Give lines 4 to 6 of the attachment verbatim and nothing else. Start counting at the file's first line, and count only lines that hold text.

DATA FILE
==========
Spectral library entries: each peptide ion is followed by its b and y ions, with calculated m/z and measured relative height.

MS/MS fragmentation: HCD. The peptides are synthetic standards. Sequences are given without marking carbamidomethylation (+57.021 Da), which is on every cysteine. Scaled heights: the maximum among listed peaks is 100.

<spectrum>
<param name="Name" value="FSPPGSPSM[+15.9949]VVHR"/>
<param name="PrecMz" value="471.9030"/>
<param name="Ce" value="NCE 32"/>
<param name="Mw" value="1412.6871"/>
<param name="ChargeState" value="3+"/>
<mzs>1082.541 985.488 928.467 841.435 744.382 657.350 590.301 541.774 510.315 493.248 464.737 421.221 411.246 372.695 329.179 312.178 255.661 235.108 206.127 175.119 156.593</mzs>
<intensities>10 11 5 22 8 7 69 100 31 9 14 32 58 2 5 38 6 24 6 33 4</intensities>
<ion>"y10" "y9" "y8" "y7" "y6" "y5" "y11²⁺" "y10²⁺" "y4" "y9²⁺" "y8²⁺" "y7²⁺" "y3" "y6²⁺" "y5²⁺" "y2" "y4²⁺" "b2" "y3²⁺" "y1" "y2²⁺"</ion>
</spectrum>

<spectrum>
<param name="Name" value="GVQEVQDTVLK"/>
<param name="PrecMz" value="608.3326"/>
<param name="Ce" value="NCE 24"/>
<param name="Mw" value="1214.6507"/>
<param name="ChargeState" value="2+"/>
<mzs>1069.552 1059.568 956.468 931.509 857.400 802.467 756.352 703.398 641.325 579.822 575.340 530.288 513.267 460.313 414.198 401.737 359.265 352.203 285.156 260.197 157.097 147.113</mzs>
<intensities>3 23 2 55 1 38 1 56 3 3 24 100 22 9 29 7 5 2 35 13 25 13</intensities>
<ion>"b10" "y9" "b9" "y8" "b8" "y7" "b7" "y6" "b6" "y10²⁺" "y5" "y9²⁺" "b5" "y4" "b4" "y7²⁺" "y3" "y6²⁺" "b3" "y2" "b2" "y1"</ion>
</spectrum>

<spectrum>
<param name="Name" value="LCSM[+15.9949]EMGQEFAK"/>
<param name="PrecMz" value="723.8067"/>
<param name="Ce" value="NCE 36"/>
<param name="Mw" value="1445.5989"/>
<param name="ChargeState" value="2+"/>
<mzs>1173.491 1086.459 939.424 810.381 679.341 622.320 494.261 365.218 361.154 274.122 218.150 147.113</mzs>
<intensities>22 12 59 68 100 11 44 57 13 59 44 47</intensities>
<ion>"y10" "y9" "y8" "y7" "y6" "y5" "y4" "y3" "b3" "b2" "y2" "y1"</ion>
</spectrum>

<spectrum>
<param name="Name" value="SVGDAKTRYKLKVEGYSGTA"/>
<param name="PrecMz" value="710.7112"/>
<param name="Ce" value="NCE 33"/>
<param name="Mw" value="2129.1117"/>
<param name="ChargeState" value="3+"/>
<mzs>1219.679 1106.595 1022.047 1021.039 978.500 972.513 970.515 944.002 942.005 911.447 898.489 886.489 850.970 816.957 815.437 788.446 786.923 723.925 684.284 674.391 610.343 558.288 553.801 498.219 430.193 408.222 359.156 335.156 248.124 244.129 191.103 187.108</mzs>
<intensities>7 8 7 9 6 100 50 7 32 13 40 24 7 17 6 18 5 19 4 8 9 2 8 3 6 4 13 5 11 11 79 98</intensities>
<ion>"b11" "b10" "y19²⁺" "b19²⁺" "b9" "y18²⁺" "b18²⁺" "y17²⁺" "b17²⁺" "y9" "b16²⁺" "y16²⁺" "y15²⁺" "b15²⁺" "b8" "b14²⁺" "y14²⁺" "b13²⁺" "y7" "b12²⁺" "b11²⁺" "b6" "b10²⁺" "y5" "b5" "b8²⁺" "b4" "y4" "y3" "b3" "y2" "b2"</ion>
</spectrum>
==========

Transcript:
<param name="Name" value="FSPPGSPSM[+15.9949]VVHR"/>
<param name="PrecMz" value="471.9030"/>
<param name="Ce" value="NCE 32"/>